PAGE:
• You can shape the tank to maximize the usage of the compartment space.
  • You can move the tank to a different location.
  • You can increase the volume of the holding tank.
  • You can get rid of the odour from a leaky tank.

How-To Menu

Unless you are sure that the new tank size will fit into the location, it is a good idea to make a full-scale cardboard mock up of the tank and put it in place.  There is nothing more frustrating than to get a new tank and not be able to fit in place because it is a bit too large. The mock up can be pieces of cardboard duct taped together at the seams. Make sure to mark the locations of the inlets, outlets, vent and possible the location of the access port.

It is important that you are able to get the full size mock up out of the boat. Sometimes you underestimate the cabin opening and the new tank cannot fit in the boat.

If you are shipping the mock up to us, please mark the adjoining pieces at the seams – “A,A” – “B,B” etc. and then take a picture of the tank.  You can now cut the tank at the seams and lay it flat and package it for shipping to us at any of our locations.


Most marinas now use a vacuum to pump out holding tanks and it is important to keep vent pipes free of obstructions. Size the vent to a minimum of .75” diameter and use a non-collapsing vent tube. Some newer holding tanks use a spring actuated vacuum relief valve to prevent collapse.


Our holding tanks are made from .25” to .5” thick Marine Grade Polyethylene. We use a blow mold grade PE similar to many plastic jerry cans.  This material is a high molecular weight P.E., which means it has a lot more stretch than a conventional high-density polyethylene's.  Even at extremely cold temperatures this makes a superior material for outdoor holding container applications.


Unlike freshwater and even grey water tanks, black water tanks are usually pumped out rather than drained out. This means the tank can be subjected to negative pressure and there is a lot of flexing of the material and depending on the strength of the vacuum, there is a lot of negative pressure in the tank, especially once the tank is empty. This is because once empty, the vacuum CFM is the highest and if the outlet is a 1.5” pipe size the vent is .75” pipe size at the largest. This means the air speed in the .75” diameter end is about 3 times the speed at the 1.5” diameter outlet. What are we talking about? The small air vent causes the tank to come under a high degree of vacuum once the tanks have been emptied.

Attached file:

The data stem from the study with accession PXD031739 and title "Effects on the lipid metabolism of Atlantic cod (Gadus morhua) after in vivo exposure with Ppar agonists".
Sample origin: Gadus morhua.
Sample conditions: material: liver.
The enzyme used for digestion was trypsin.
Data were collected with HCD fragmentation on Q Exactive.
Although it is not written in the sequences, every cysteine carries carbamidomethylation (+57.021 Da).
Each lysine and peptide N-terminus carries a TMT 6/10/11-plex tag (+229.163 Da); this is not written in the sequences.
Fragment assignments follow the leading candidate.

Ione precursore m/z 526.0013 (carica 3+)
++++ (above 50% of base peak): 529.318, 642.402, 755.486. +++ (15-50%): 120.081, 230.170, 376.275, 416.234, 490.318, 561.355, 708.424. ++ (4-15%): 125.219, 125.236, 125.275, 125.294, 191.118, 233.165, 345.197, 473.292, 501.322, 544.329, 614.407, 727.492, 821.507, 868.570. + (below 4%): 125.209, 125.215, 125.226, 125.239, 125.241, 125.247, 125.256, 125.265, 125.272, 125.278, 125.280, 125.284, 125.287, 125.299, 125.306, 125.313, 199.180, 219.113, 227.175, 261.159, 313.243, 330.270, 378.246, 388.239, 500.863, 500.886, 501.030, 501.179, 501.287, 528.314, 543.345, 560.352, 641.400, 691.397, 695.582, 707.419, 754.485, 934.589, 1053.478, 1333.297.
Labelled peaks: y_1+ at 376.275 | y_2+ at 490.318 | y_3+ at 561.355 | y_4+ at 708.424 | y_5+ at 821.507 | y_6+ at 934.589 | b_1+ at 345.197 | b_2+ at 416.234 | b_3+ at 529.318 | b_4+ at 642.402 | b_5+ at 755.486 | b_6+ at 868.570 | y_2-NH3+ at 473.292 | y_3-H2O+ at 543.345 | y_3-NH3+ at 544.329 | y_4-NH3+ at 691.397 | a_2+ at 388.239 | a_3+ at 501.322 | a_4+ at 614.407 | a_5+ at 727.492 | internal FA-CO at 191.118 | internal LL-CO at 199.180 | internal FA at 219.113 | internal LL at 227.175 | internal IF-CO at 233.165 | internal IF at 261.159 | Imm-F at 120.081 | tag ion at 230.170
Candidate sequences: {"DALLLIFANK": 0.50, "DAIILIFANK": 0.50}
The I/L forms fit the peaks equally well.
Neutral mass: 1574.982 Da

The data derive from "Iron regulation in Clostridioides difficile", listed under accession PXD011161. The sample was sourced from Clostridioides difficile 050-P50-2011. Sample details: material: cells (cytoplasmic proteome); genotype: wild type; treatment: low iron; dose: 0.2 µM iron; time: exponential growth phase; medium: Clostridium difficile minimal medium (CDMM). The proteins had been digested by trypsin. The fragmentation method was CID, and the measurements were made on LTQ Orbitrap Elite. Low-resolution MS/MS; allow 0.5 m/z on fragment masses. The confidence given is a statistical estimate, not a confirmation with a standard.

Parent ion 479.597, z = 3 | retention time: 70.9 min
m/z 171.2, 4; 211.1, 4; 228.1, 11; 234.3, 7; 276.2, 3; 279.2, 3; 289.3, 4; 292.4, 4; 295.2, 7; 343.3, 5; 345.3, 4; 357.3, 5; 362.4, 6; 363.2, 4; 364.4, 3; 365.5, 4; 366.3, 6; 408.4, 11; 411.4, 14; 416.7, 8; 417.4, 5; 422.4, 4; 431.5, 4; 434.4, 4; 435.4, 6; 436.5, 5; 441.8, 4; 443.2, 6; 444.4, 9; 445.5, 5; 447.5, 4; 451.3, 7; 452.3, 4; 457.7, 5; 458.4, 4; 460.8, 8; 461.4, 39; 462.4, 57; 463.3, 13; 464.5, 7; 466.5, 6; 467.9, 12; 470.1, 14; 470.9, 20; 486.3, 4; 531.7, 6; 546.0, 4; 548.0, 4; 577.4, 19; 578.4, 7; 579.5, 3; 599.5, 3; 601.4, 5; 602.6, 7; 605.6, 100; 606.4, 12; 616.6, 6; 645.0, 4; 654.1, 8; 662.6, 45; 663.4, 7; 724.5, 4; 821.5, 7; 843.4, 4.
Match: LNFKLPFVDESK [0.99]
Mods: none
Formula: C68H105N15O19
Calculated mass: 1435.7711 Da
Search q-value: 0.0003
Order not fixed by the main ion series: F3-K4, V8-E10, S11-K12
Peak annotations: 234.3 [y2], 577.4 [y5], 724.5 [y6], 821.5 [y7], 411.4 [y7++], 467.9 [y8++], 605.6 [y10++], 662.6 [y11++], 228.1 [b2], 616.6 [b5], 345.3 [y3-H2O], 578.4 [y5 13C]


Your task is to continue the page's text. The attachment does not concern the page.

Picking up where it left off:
Most of the stock molded tanks are made from medium to high density P.E. and have a wall thickness from .187” to .375”. However, some P.E. resins are not as flexible and can crack under fatigue quicker than the high molecular weight resin of the custom tanks that we fabricate.


  • It is ideal to have most of the fittings at the top of the tank above the liquid line. This prevents the potential for leaks at fitting connections.
  • The inlet for the tank should be on the top or on the side close to the top of the tank designed to accept a 1.5” NPT fitting.
  • The outlet should be on top of the tank or on the side close to the top and a 1.5” diameter suction tube will be mounted in the tank angled at the bottom to pick up most of the tank contents.
  • The vent should be a minimum of a .75 NPT fitting mounted on the top of the tank.
  • The inspection port size we recommend is a 4” access hole large enough to remove any of the purge fittings in the tank.
  • Only the fittings mounted on the top of the tank will be replaceable bulkhead style fittings.  All other fittings mounted on the sides or bottom of the tank will be thick-walled, threaded, welded tank bosses.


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